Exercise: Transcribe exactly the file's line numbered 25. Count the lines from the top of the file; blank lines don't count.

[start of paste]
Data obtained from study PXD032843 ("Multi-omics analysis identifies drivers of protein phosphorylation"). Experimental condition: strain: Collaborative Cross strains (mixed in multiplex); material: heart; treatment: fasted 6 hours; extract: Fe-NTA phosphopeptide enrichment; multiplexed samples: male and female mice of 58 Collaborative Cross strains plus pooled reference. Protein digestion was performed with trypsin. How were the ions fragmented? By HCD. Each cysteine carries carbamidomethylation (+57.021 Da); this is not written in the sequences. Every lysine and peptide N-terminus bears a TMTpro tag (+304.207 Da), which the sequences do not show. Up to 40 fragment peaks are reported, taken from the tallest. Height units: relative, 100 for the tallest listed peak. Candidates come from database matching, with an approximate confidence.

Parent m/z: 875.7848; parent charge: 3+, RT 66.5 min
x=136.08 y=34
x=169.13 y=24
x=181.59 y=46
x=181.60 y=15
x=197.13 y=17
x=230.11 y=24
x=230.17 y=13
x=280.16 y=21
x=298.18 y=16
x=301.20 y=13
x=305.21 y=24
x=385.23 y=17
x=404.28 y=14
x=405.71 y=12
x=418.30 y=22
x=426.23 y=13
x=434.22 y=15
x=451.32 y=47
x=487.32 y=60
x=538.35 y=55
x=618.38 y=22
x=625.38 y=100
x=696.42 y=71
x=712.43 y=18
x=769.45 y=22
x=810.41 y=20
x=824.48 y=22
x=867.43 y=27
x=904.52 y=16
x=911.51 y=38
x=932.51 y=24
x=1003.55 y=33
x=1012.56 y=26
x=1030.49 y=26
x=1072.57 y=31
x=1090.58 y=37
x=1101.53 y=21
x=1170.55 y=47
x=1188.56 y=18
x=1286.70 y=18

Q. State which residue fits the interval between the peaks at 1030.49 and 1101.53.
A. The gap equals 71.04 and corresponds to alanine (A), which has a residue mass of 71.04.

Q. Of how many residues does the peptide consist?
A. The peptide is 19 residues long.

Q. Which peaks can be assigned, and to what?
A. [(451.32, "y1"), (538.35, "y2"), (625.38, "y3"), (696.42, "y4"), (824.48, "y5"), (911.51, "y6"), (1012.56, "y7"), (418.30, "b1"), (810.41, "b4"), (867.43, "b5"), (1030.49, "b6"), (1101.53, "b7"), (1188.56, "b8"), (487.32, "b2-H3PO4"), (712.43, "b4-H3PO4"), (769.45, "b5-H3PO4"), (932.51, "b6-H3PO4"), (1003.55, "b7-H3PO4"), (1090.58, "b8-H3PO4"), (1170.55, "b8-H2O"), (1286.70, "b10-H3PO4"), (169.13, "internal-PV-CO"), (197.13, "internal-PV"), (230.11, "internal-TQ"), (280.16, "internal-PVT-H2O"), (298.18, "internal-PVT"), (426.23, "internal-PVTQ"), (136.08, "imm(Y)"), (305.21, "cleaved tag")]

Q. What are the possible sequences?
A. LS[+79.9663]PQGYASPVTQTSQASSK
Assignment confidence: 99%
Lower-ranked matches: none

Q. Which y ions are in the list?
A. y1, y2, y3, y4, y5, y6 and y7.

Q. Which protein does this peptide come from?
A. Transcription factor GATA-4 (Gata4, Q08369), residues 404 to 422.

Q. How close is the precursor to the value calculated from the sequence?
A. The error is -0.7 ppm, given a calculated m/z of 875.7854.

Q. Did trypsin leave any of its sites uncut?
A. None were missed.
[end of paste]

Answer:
x=696.42 y=71